Aug. 26 (Bloomberg) -- One of the first cases the Supreme Court will consider in its next session is whether to allow millions, perhaps billions, more dollars into the U.S. political system.
That may seem like a joke considering that more than $6 billion was pumped into last year’s elections. A flood of special-interest money, courtesy of rulings by Chief Justice John Roberts’s court, led to a campaign that many found depressing.
The issue that will be argued Oct. 8 is whether to remove the almost four-decade limit on the aggregate amounts any contributor can give directly to candidates and parties for federal elections in a single cycle. There are no limits now on independent expenditures or money given to political action committees, creating what critics call a system of legalized indirect bribery.
If the court decides to remove most of the limits on upfront contributions to presidential or congressional campaigns, it would no longer be indirect.
Going back to its first major campaign-finance decision in 1976, the high court has always distinguished between contributions, and majorities have ruled they can be limited to prevent corruption or the appearance thereof.
That contrasts with expenditures that the court has ruled are a form of speech. These rulings included the lifting of the ceiling on the amount of personal money a rich candidate could spend and the infamous Citizens United case, which freed corporate money to be spent on supposedly independent political expenditures.
Then a lower court gave the green light to wealthy individuals to give unlimited sums to so-called super-PACs, which back politicians but are supposed to be distinct from the campaigns, which is a bit of a fiction.
Until now, the high court has consistently upheld limits on direct contributions to candidates for federal office or political parties. If the court reverses these precedents, the impact on campaign spending and influence-peddling would be considerable.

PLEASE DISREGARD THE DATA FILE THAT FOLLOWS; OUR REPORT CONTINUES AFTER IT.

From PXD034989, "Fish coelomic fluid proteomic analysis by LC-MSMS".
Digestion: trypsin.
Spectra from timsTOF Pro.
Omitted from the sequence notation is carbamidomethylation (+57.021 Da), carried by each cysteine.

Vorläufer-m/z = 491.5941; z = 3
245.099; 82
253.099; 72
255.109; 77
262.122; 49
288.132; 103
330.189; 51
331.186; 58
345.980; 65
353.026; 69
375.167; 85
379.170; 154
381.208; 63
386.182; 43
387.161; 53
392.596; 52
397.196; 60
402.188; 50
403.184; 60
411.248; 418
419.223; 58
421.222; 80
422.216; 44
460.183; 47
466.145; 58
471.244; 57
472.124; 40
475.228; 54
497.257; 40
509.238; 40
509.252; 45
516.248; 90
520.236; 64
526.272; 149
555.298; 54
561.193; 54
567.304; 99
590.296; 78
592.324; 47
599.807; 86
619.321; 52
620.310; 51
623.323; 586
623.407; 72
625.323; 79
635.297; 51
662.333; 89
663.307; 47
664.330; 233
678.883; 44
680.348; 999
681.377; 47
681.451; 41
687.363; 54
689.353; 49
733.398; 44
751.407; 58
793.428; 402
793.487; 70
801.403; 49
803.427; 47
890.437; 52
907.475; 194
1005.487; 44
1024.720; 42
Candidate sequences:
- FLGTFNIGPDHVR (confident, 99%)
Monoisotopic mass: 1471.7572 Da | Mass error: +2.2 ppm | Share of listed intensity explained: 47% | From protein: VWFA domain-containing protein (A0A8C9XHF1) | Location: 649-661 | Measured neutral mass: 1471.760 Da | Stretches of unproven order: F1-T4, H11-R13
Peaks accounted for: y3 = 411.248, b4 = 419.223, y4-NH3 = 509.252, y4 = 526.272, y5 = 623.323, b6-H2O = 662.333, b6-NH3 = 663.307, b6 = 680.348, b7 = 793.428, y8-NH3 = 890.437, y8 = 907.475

“The consequences could be worse than Citizen United,” says Fred Wertheimer, the president of Democracy 21 who has been a tireless advocate for campaign-finance reform for 40 years.
Critics of campaign-finance limits reply that such alarm is typical of ole Fred, who claims the sky is falling every time another dollar is thrown into politics. And, they believe, the public won’t be aroused by arcane fights over “aggregate” ceilings.
Yet Wertheimer, and the amicus brief to the Supreme Court filed by former U.S. Solicitor General Seth Waxman, is taking on big stuff.
It’s first necessary to understand that all political spending isn’t equal. Any campaign will tell you that the money it controls is far more valuable than the money spent by outside supporters. The money unleashed by Citizens United and other decisions contributed to the ugly tone of last year’s campaign, but it wasn’t as important as the money spent by President Barack Obama, former Massachusetts Governor Mitt Romney and most congressional candidates.